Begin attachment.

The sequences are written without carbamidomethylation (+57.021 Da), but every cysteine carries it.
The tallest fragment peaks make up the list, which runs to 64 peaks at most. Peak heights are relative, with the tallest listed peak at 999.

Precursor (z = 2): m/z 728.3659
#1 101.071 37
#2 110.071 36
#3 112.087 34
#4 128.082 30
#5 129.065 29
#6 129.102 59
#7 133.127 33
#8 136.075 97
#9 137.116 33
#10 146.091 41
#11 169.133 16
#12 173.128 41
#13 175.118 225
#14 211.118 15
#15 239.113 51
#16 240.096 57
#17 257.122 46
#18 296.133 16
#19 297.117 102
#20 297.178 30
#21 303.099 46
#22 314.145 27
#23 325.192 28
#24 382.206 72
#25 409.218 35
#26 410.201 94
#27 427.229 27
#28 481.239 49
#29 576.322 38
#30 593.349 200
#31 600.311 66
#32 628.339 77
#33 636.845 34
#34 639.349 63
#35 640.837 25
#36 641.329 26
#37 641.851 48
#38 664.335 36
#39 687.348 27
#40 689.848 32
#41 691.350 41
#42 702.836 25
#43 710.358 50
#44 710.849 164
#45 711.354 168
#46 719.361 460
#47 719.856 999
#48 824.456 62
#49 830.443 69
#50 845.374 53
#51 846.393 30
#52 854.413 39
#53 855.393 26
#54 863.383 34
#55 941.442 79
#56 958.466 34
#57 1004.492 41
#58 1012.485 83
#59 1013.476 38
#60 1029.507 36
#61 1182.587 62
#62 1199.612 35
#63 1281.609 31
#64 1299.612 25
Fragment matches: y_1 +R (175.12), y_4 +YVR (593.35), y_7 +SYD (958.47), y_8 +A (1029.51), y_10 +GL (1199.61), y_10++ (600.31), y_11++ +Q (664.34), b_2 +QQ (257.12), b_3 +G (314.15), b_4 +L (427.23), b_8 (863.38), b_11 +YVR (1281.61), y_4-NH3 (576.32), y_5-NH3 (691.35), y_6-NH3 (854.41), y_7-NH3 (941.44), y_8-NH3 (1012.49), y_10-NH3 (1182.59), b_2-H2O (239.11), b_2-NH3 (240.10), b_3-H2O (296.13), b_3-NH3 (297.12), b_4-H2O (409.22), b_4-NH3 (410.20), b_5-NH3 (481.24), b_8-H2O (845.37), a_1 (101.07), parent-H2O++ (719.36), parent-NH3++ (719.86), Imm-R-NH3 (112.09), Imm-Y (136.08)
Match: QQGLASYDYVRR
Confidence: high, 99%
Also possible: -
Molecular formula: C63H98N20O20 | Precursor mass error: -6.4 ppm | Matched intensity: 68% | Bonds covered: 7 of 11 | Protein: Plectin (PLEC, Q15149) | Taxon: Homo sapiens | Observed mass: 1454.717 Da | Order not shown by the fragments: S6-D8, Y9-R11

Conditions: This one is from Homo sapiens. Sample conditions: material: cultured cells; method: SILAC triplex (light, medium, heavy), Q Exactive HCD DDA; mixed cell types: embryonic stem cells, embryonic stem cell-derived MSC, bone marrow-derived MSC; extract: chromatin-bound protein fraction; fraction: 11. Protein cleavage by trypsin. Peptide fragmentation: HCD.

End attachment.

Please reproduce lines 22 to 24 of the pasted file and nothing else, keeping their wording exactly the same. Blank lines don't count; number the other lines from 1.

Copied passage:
#19 297.117 102
#20 297.178 30
#21 303.099 46